woman overcame all odds and changed the world. Despite her autism, Temple Grandin became
a well-known and well-loved book writer, helping thousands of people with autism.
Temple Grandin was born in Boston, Massachusetts. Her mother's name was Eustacia,
but her father is rarely ever mentioned. Eustacia noticed that Temple was a different kind of
child. She had said nothing, she did not like being hugged or touched, and she did not play like
other kids played. At age four, in the year 1950, her mother took her to a doctor who then asked
several questions about Temple before making the diagnoses that she was autistic. Eustacia
refused to believe that Temple would not interact much or well with the world and immediately
got to work. She tried to teach her daughter to speak and do things like any other person.
Finally, the day came that Temple spoke her first world. Her mother could not believe it. It was
a big step in Temple's young life.
Boarding school came and boarding school came, each time Temple doing something to
get herself kicked out. Her mother took her to a boarding school in New Hampshire. This school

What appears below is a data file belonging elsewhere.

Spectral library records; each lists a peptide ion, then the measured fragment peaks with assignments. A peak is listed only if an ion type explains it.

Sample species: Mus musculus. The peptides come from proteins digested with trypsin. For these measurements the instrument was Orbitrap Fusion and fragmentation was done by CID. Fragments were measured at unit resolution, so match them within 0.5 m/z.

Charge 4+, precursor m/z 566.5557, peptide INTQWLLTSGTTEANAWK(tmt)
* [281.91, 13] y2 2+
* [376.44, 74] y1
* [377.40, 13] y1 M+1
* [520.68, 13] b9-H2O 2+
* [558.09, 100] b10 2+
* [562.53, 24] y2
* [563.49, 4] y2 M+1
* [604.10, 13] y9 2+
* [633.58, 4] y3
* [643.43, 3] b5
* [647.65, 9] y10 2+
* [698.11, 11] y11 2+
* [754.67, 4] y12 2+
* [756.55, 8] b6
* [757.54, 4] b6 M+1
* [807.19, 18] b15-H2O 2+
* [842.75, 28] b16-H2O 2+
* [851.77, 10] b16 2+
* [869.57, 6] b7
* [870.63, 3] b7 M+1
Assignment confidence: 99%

accepted Temple despite what she had done at the other schools and her autism. She did not
want to go at first, but her mother was able to talk her into it. This once again gave Temple
another big step in her life. There were subjects that she excelled in, but there were also others
that she became frustrated with. Algebra was one of her frustration subjects. “But how can an x
be two y's?!” (“Temple Grandin” 3). Subjects such as biology and shop class were classes that...
... middle of paper ...
... a death sentence.
Mcgowen, Kat. “Exploring Temple's Brain.” Exploring Temple's Brain Issue 3 (1947): 1 page.
Master FILE Elite. Discover. February 10, 2014.
Manger, Christopher and Johnson, Willian Merrit. “Temple Grandin.” Temple Grandin Issue 14
(1947): 7 pages. Master FILE Elite. Scholastic Slope. February 7, 2014.
Montgomery, Sy. Temple Grandin: How the Girl Who Loved Cows Embraced Autism and
Changed the World. Boston: Houghton Mifflin Hartcourt Publishing Company, 2012.
Library of Congress.
“Temple Grandin.” Temple Grandin Issue 2: 7 pages. Master FILE Elite. Scholastic Action.
February 10, 2014.
“Temple Grandin Ph.D.” http://www.templegrandin.com/ Future Horizons, Inc. and RDC
design Group, 2012. March 1, 2014.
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